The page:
Shh! Show, Don’t Tell

If you’ve ever taken a writing course or read a book on how to write a novel, you would have been told ‘show, don’t tell’ at least once—perhaps several hundred times. But what exactly does it mean? Telling is when you tell the reader facts: what’s happening, how someone feels, even what’s about to happen next—spoiler alert. Showing, on the other hand, is when the writer draws an image so the reader can follow the writer into the scene they’re describing and experience everything as the characters do.

Showing Versus Telling

To get a better understanding of the difference between showing and telling and why it’s better to show than tell let’s look at some examples.

Telling:

Cameron finished typing his report. He was exhausted. He pushed to his feet, deciding he should have some dinner. Suddenly, he heard a window shatter down the hall, followed by footsteps. Cameron was terrified. Someone was in his house.  

This scene gets the basics across—someone’s broken into Cameron’s house—but it doesn’t let readers experience the scene for themselves, rather they’re being told what’s happened and how Cameron is feeling about it.  

Showing:

Cameron snapped his laptop shut and leaned back in his chair, yawning. He’d had enough of typing reports for one day. He patted his growling stomach. Suppose I should make some dinner. He pushed to his feet, about to move towards the door when the tinkle of shattering glass froze him in place, followed by the thud of boots. Cameron gulped, his heart pounding. Someone’s in the house!    

This scene is no longer stagnant. Now the reader can experience what Cameron is experiencing: his exhaustion as he leans back in his chair, yawning; his hunger as his stomach growls; and his fear when he hears those footsteps. It’s as if the reader is with him in that scene, their heart pounding just as fast as his.   

Let’s look at another example.

Telling:

Daniel stared at the cornflakes his mum had put in front of him. He was pretty sure the milk was off because it smelt awful. There was no way he was going to eat them so he pushed the bowl onto the floor.  

Showing:

Daniel cringed at the cornflakes his mum had put in front of him, the sour stench of curdled milk oozing up his nostrils. He swallowed down the urge to vomit and flung the bowl away, splattering cornflakes and milk all over the floor.

Again, the reader gets to step into Daniel’s world and experience things as he does, such as the sour smell of curdled milk and just how disgusted he is with it.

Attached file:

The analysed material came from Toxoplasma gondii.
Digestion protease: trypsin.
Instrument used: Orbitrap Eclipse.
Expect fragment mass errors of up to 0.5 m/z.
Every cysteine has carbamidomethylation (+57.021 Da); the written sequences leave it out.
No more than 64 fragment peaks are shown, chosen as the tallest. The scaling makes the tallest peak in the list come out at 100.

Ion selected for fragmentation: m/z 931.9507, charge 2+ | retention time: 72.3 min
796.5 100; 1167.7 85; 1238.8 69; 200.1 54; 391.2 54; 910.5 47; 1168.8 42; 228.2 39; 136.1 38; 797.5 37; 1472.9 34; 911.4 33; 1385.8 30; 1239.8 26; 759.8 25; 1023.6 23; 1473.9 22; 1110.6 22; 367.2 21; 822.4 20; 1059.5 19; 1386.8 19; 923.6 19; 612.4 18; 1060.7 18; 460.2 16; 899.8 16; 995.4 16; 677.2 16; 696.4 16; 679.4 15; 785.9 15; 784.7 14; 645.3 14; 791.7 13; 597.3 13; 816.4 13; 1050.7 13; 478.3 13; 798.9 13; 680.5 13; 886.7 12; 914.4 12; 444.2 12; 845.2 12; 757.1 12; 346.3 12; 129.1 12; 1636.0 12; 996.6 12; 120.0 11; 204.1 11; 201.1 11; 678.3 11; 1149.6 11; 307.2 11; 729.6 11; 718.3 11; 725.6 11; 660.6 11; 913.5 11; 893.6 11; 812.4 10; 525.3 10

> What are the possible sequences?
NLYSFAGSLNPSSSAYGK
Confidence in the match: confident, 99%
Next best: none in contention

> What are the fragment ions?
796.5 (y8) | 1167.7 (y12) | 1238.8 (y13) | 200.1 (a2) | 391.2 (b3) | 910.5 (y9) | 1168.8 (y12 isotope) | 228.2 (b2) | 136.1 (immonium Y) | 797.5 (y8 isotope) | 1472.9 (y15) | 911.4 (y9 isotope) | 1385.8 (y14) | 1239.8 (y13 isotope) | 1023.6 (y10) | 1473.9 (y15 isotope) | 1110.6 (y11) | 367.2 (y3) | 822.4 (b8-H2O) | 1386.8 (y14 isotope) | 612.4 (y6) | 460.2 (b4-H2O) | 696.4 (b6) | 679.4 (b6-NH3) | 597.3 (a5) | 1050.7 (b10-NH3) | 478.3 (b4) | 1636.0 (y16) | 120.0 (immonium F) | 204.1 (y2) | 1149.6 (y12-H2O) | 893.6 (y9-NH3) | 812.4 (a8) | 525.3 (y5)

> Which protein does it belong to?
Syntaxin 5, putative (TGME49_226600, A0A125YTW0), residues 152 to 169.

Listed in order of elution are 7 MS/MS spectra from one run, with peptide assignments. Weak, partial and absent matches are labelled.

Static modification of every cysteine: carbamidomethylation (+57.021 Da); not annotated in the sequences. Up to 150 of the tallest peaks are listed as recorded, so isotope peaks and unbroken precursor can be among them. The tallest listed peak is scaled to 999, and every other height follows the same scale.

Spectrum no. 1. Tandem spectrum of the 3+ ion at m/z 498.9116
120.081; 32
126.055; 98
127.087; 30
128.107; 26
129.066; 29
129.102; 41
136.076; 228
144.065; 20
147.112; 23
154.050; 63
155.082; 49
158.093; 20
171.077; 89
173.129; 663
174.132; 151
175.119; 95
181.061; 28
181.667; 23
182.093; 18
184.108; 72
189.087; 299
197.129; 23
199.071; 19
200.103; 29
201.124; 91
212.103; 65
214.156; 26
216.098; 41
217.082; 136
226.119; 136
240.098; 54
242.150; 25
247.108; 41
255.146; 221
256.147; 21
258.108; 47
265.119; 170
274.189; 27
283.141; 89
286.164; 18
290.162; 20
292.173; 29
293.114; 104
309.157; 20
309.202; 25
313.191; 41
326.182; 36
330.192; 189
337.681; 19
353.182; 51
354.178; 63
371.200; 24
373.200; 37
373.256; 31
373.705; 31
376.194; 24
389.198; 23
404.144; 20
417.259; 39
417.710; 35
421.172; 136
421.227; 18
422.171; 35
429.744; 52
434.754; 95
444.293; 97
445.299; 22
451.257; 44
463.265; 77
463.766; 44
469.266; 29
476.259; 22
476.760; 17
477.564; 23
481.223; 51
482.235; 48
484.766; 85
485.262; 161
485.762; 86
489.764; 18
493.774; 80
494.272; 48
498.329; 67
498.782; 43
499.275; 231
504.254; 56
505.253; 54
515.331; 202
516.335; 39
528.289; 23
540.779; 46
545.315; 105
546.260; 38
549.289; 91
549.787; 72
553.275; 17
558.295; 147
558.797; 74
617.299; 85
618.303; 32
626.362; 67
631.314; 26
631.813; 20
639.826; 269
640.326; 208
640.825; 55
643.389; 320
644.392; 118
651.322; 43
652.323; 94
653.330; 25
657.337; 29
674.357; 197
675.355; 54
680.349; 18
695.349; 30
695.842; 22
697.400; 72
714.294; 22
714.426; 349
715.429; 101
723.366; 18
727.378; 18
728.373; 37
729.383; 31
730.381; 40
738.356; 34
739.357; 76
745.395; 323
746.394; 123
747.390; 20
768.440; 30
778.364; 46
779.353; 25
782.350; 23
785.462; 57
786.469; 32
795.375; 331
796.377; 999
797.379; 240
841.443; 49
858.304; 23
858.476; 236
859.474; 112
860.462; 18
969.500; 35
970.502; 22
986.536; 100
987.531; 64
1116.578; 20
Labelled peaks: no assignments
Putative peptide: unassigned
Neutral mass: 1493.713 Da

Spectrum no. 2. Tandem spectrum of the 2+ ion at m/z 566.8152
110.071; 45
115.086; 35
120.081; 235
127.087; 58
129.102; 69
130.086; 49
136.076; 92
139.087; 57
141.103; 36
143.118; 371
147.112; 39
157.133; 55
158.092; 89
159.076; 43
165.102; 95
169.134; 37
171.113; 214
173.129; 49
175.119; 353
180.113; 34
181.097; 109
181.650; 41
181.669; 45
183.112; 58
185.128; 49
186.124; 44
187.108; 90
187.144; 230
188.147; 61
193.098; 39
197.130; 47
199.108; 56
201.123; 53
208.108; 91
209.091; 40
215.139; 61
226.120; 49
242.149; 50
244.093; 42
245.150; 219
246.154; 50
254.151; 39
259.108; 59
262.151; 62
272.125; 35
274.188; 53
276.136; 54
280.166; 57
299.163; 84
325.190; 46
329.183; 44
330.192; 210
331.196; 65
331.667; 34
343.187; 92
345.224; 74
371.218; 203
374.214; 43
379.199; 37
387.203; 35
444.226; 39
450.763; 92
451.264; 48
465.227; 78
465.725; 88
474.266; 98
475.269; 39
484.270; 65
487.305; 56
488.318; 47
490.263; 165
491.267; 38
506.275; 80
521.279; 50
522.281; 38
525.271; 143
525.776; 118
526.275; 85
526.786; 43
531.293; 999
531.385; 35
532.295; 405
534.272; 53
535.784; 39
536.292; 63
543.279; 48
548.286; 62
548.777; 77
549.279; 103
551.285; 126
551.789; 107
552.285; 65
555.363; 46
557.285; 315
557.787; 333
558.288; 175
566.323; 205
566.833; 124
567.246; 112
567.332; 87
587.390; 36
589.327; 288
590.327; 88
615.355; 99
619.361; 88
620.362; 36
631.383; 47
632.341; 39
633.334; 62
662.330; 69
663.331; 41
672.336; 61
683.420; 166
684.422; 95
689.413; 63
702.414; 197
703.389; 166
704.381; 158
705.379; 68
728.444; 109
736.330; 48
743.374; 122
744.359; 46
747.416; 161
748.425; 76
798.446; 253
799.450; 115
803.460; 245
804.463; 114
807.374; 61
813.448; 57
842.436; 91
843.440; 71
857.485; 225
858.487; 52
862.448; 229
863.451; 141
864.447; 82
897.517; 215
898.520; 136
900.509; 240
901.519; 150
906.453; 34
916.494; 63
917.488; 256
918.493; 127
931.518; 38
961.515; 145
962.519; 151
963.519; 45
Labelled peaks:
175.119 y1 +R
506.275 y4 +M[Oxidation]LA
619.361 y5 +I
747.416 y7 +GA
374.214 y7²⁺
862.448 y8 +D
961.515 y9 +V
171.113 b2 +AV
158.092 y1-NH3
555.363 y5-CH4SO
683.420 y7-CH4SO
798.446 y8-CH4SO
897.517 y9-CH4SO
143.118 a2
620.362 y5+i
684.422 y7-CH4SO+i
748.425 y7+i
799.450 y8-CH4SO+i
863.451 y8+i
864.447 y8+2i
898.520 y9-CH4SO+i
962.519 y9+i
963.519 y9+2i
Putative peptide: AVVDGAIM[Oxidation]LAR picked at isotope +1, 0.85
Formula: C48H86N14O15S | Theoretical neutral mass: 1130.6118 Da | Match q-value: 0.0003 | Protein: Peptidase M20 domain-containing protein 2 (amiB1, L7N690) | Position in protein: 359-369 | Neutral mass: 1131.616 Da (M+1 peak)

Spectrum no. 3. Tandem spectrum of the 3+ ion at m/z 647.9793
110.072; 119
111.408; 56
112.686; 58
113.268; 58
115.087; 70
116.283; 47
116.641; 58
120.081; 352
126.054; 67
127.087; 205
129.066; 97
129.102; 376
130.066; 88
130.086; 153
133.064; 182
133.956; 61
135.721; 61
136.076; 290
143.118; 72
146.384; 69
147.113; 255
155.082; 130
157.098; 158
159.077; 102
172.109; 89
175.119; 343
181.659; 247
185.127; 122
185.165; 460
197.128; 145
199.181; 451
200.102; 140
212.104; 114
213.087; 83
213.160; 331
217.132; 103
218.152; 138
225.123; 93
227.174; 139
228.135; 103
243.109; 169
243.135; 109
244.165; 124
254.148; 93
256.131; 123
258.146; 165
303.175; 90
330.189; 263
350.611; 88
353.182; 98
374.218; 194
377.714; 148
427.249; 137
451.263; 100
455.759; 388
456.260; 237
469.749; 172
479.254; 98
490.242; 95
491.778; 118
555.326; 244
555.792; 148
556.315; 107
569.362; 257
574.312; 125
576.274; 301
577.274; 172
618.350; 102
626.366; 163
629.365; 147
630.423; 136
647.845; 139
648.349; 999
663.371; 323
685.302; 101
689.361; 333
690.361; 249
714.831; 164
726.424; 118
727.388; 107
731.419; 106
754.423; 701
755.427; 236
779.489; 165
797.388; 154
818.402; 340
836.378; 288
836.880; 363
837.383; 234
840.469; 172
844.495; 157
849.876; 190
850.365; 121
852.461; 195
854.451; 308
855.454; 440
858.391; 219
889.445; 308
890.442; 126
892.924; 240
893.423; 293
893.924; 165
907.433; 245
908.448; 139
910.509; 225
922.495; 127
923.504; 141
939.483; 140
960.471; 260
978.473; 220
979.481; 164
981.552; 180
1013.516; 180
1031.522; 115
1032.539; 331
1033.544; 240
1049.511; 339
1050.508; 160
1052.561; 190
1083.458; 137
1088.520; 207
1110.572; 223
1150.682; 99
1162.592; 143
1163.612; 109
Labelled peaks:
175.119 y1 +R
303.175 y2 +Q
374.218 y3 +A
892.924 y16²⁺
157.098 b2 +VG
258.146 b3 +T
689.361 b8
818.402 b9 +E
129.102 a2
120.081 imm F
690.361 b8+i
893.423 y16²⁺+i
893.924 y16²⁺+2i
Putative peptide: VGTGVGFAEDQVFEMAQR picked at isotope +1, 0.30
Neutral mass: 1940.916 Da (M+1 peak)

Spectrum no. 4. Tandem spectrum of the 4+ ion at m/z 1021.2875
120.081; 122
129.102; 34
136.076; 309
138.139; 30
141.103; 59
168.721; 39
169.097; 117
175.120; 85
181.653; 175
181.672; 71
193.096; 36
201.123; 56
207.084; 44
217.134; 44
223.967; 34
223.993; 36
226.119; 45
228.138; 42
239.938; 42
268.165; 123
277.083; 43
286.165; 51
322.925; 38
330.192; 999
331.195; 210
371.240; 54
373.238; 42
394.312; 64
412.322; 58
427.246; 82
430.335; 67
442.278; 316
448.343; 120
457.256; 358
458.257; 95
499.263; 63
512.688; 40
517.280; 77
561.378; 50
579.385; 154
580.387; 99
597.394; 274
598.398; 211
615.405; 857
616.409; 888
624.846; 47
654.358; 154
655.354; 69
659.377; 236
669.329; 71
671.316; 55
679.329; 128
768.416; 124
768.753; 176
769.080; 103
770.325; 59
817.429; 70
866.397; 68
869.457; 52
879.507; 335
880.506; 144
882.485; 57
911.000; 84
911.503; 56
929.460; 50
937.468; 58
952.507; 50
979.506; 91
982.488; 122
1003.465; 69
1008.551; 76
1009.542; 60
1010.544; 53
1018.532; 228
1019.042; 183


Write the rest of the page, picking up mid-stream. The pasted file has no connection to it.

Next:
Is Telling Always Wrong?

While showing is preferable to telling, there’s no rule that one must always show and never tell; in fact, doing so might get a little tiresome. For example, if you’ve just ‘shown’ readers an action scene involving your character then it’s not necessary to then follow up with a blow by blow account when the character recaps the event to someone else. In this kind of situation, it’s better to ‘tell’ by saying something along the lines of I filled the others in on everything that had happened. Another scenario where telling would be acceptable is if your character is on their way somewhere. Unless something essential to the story happens during their travel to wherever they’re going, such as finding a stray pearl on the sidewalk that has some crucial part to the story, there’s no need to show readers the path the character took. Instead, tell the readers that the character went to wherever they did: I jogged to the library.    

Tips for Showing over Telling

If you’re having trouble showing the reader what’s happening then take a plunge into your narrative. See what your characters are seeing—perhaps a stack of unopened bills on the counter that could indicate whoever lives there is financially challenged. Does your character smell anything such as rotting food, or hear anything such as a dripping tap? How does your character feel? Are they angry? Sad? Happy? How are they conveying how they feel? If they’re angry perhaps they’re clenching their fists or gritting their teeth. Or maybe they’re tearing up all the unopened bills. Showing these kind of emotions and painting an image of the scene is what will yank the reader into the world you’ve created.

Sarah, Editor at Aurora House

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